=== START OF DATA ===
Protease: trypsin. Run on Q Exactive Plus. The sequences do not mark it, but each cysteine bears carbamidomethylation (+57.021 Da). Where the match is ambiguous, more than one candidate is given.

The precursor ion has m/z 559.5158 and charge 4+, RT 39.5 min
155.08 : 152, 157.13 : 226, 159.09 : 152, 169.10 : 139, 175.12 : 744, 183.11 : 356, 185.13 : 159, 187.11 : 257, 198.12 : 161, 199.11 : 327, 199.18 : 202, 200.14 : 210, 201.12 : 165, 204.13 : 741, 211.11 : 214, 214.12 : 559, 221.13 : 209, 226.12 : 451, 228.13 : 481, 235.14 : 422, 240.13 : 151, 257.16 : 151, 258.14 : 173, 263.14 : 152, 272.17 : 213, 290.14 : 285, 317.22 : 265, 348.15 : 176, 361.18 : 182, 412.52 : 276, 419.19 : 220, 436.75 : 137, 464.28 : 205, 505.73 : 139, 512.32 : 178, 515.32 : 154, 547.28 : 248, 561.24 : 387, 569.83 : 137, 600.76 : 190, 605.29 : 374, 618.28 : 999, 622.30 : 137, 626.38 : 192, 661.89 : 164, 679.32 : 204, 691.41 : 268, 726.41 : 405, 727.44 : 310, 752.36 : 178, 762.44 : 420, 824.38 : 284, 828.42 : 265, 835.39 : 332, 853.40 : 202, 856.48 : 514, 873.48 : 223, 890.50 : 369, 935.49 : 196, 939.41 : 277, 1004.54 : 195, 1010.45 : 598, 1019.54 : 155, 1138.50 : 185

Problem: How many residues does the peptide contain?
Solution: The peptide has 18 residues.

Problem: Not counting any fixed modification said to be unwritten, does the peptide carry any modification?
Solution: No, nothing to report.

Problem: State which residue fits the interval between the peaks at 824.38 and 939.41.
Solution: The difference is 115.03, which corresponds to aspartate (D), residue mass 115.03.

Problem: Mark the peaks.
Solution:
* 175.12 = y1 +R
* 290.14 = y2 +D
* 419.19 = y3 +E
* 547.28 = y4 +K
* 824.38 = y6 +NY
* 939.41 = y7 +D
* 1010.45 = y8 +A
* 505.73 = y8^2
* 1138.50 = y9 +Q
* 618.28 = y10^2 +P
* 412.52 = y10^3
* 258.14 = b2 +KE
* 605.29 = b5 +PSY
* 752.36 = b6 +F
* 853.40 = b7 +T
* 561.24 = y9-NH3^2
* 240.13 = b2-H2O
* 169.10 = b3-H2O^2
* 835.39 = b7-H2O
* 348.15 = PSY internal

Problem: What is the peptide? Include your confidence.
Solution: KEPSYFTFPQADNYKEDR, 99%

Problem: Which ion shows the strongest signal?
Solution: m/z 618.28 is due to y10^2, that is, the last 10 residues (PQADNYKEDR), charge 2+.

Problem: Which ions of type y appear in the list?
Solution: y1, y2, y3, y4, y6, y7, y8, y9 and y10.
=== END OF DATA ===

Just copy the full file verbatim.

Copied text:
Protease: trypsin. Run on Q Exactive Plus. The sequences do not mark it, but each cysteine bears carbamidomethylation (+57.021 Da). Where the match is ambiguous, more than one candidate is given.

The precursor ion has m/z 559.5158 and charge 4+, RT 39.5 min
155.08 : 152, 157.13 : 226, 159.09 : 152, 169.10 : 139, 175.12 : 744, 183.11 : 356, 185.13 : 159, 187.11 : 257, 198.12 : 161, 199.11 : 327, 199.18 : 202, 200.14 : 210, 201.12 : 165, 204.13 : 741, 211.11 : 214, 214.12 : 559, 221.13 : 209, 226.12 : 451, 228.13 : 481, 235.14 : 422, 240.13 : 151, 257.16 : 151, 258.14 : 173, 263.14 : 152, 272.17 : 213, 290.14 : 285, 317.22 : 265, 348.15 : 176, 361.18 : 182, 412.52 : 276, 419.19 : 220, 436.75 : 137, 464.28 : 205, 505.73 : 139, 512.32 : 178, 515.32 : 154, 547.28 : 248, 561.24 : 387, 569.83 : 137, 600.76 : 190, 605.29 : 374, 618.28 : 999, 622.30 : 137, 626.38 : 192, 661.89 : 164, 679.32 : 204, 691.41 : 268, 726.41 : 405, 727.44 : 310, 752.36 : 178, 762.44 : 420, 824.38 : 284, 828.42 : 265, 835.39 : 332, 853.40 : 202, 856.48 : 514, 873.48 : 223, 890.50 : 369, 935.49 : 196, 939.41 : 277, 1004.54 : 195, 1010.45 : 598, 1019.54 : 155, 1138.50 : 185

Problem: How many residues does the peptide contain?
Solution: The peptide has 18 residues.

Problem: Not counting any fixed modification said to be unwritten, does the peptide carry any modification?
Solution: No, nothing to report.

Problem: State which residue fits the interval between the peaks at 824.38 and 939.41.
Solution: The difference is 115.03, which corresponds to aspartate (D), residue mass 115.03.

Problem: Mark the peaks.
Solution:
* 175.12 = y1 +R
* 290.14 = y2 +D
* 419.19 = y3 +E
* 547.28 = y4 +K
* 824.38 = y6 +NY
* 939.41 = y7 +D
* 1010.45 = y8 +A
* 505.73 = y8^2
* 1138.50 = y9 +Q
* 618.28 = y10^2 +P
* 412.52 = y10^3
* 258.14 = b2 +KE
* 605.29 = b5 +PSY
* 752.36 = b6 +F
* 853.40 = b7 +T
* 561.24 = y9-NH3^2
* 240.13 = b2-H2O
* 169.10 = b3-H2O^2
* 835.39 = b7-H2O
* 348.15 = PSY internal

Problem: What is the peptide? Include your confidence.
Solution: KEPSYFTFPQADNYKEDR, 99%

Problem: Which ion shows the strongest signal?
Solution: m/z 618.28 is due to y10^2, that is, the last 10 residues (PQADNYKEDR), charge 2+.

Problem: Which ions of type y appear in the list?
Solution: y1, y2, y3, y4, y6, y7, y8, y9 and y10.